And in that corner, something sits. Something – no, someone – sat. They sat long ago and never stood again. Instead, they surrounded themselves with tally marks until their nails broke and bled, leaving tracts of rust-brown streaks on the walls. They sat, their knees against their chest, and what's left of them remains there to this day.

All across the village these grim tableaus are scattered. Bodies, skeletons, decomposed remains, huddled in corners and pressed against walls, their heads bowed and hands clutched as if in prayer. And all around them are numbers. Tallies. Scribbles. Dried-up beans in rows of ten. Numbers, endless and repeating.

The numbers are scattered like breadcrumb trails, crossing and converging at the crumbling well in the center of town. Its stones are dry, and its depths echo with the vast emptiness and futility of something that has failed in its only purpose. Beyond it, the numbers lead to the edge of the stone staircase, where the land dips sharply down to the rushing, running waters of the spring.

The steps are made of flat, white stone that are unlike any found naturally around here, with strangely hypnotic silvery swirls that appear to be almost in motion. They are somewhat too narrow… or perhaps somewhat too wide… or somehow, simultaneously both. They're sloped too far uphill… pitch too far downhill… and are yet somehow perfectly aligned.

Upon the very top one is the warning: "Don't count!"

Don't count the steps? One… two… three… Don't count…

The warning is wise but impossible to follow, for the stones themselves seem to sing out their numbers. Eleven… twelve… thirteen… Don't count…

There's no turning back. The steps, once climbed, can't be un-climbed. Once descended, can't be un-descended. The numbers, once counted, can't be un-counted. The numbers have been called up, like a spell. Like a prayer. They are stuck in endless progression, though perhaps, with the final step, they'd die away like an earworm that finally fades upon the song's completion.

But the end doesn't come. The numbers reach, then surpass a hundred. Then a thousand. Then ten thousand more. Then it's clear that the river will always be just beyond, that there's no reaching it, at least not by these steps, and the only solution is to turn around.

But the village is closed. It's caught in the loop and doubles round on itself like a symbol of the infinite. As the numbers swirl through the air and scream through the fast-approaching night and splinter the boards upon each building, each path leads right back to the well. Each wall and floorboard echoes in time with the church-steeple bell, gonging at each count.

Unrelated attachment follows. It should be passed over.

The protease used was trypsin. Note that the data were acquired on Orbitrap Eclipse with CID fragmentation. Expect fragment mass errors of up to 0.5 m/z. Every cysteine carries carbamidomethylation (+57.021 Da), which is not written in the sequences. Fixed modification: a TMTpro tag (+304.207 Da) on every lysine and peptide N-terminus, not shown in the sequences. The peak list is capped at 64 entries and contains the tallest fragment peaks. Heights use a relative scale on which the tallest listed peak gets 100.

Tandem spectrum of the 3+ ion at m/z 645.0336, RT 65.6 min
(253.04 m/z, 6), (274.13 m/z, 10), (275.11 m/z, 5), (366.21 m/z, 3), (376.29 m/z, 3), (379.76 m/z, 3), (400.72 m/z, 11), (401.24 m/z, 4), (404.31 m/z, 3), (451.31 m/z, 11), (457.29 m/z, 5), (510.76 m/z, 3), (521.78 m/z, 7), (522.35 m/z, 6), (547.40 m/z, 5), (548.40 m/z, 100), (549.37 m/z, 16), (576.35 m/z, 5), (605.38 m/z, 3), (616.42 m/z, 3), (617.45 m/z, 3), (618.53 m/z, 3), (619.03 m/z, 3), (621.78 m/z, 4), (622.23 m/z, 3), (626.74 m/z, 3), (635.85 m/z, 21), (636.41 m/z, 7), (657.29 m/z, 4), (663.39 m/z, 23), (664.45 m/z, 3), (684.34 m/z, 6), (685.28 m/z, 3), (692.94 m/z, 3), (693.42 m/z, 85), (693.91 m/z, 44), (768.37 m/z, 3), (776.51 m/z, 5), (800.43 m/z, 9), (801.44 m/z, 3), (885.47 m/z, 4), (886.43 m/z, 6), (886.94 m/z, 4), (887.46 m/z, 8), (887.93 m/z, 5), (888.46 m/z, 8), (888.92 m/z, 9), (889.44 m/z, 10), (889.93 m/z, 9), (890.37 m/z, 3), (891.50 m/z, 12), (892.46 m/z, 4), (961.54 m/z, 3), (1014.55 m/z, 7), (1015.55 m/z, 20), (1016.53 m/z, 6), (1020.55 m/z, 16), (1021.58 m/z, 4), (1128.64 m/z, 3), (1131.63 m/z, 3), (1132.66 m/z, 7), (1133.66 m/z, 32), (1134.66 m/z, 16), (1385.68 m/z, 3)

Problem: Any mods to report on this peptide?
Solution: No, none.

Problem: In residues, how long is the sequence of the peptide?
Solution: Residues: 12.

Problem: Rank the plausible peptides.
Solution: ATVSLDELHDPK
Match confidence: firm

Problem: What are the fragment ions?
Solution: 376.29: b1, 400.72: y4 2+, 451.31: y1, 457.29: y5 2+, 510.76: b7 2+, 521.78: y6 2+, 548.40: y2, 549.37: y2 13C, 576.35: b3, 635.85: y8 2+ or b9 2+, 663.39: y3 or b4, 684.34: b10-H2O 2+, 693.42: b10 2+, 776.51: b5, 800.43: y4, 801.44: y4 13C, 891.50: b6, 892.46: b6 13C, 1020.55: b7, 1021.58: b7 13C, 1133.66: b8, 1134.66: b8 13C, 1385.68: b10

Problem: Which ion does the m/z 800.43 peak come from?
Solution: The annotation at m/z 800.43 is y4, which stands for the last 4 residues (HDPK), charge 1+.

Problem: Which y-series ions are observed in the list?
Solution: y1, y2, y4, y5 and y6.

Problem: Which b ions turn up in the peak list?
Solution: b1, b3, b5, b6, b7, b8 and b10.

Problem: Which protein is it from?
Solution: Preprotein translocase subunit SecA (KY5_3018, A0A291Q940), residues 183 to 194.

Twenty-six-thousand, four-hundred thirty-two… Twenty-six-thousand, four-hundred thirty-three…

There's nowhere to flee and nothing left here – nothing but endless numbers.

The village is closed.

Wendy Nikel is a speculative fiction author with a degree in elementary education, a fondness for road trips, and a terrible habit of forgetting where she's left her cup of tea. Her short fiction has been published by Analog, Nature: FuturesPodcastle, and elsewhere. Her time travel novella series, beginning with The Continuum, is available from World Weaver Press. For more info, visit


FLAME TREE PRESS | October Releases

We are extremely excited to be announcing our upcoming October titles. We've gone horror crazy and rightly so! Hunter Shea's latest Horror Slash is a loving tribute to slasher movies like Friday the 13th, J.H. Moncrieff has a brand new horror called Those Who Came Before...there are some deaths by a lake and an exciting supernatural twist, next up is a gripping English horror story from Bram Stoker Award Finalist Frazer Lee called Hearthstone Cottage and lastly we have The Influence, a new-to-Flame-Tree title by horror legend Ramsey Campbell, which has very excitingly been made into a Netflix film and is out on the 11th of October, so don't forget to watch that one. See the link to the film here.


Those Who Came Before by J.H. Moncrieff, The Influence by Ramsey Campbell, Hearthstone Cottage by Frazer Lee and Slash by Hunter Shea

Other Newsletters!

Dark and Strange Edition

Creatures and Quantum Edition

Spirits and Splicing Edition

Fear of the Land Edition

Robots and Spiders Edition

Snow and Time Edition

Zombie Life Edition

Devilish Wormholes 

Galactic Ghosts

Alien Blood

Virtual Dolls

Scary Cyberspace